Al Ghareebi believes that the ICV initiative is sustainable in the long term because sustainability is a central concept in the ICV initiative and PDO will not compromise on HSE, quality or general business principles to ensure that the programme maintains its high standards.
“ICV will also count in a contract award, based on the ICV brought to the table, not on equity or shareholding. What we are simply saying is: ICV is not at any cost, it has to make good business sense. ICV is a long-term journey, but the strategic investment of today’s oil and gas revenues has helped, and will continue to help provide a platform to support a sustainable industry for the future,” says Al Ghareebi.
Oman only has enough hydrocarbons resources to sustain a certain level of growth in-country. However the geostrategic location of Oman provides local and international businesses alike with a unique opportunity to access international markets easily and cost effectively whether in Asia, Africa or Europe. According to PDO, that strong geographic positioning will ensure sustainability for local businesses beyond local demand.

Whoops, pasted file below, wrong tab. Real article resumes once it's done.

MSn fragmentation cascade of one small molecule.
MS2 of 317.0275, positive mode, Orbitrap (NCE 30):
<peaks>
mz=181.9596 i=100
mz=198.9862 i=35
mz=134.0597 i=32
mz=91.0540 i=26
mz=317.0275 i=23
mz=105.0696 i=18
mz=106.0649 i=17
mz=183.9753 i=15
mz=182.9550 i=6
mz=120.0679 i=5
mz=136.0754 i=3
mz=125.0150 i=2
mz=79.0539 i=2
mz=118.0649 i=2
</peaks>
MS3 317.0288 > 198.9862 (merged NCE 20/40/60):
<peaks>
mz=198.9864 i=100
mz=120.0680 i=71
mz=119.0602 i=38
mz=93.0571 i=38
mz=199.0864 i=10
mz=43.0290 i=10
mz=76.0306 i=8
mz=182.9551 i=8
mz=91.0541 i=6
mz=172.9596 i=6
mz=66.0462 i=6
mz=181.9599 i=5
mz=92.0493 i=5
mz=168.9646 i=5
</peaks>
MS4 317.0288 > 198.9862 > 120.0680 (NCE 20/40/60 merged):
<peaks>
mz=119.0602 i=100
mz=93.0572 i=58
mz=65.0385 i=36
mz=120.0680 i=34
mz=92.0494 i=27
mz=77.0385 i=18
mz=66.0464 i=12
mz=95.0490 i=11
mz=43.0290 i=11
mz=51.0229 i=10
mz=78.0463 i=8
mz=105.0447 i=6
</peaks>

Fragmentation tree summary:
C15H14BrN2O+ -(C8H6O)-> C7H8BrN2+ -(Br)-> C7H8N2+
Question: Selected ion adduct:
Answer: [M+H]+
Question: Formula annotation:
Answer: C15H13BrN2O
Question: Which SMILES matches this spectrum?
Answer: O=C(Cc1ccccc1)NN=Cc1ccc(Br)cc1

There is no doubt that ICV has brought value to Omanis and the oil and gas sector. For example, the 10,000 opportunities developed since the inception of ICV has a direct impact on employment and training. The in-country spend of over $3 billion will directly benefit many Omanis and subcontractors who work for these firms. There is also the economic multiplier effect of such significant spend and employment on the overall economy.